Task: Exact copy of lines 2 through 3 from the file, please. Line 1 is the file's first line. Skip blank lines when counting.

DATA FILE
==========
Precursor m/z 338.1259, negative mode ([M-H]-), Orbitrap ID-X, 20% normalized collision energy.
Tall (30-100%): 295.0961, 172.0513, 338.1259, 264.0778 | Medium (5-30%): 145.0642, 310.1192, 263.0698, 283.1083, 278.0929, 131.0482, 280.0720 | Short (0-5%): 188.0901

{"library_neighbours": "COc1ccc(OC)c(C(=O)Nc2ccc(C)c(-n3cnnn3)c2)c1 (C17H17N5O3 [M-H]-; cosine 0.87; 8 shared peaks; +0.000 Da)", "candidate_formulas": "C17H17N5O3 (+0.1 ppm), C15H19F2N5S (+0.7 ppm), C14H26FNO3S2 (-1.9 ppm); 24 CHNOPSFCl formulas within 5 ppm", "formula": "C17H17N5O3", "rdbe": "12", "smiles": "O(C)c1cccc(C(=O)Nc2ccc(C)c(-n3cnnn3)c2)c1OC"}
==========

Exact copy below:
Tall (30-100%): 295.0961, 172.0513, 338.1259, 264.0778 | Medium (5-30%): 145.0642, 310.1192, 263.0698, 283.1083, 278.0929, 131.0482, 280.0720 | Short (0-5%): 188.0901

{"library_neighbours": "COc1ccc(OC)c(C(=O)Nc2ccc(C)c(-n3cnnn3)c2)c1 (C17H17N5O3 [M-H]-; cosine 0.87; 8 shared peaks; +0.000 Da)", "candidate_formulas": "C17H17N5O3 (+0.1 ppm), C15H19F2N5S (+0.7 ppm), C14H26FNO3S2 (-1.9 ppm); 24 CHNOPSFCl formulas within 5 ppm", "formula": "C17H17N5O3", "rdbe": "12", "smiles": "O(C)c1cccc(C(=O)Nc2ccc(C)c(-n3cnnn3)c2)c1OC"}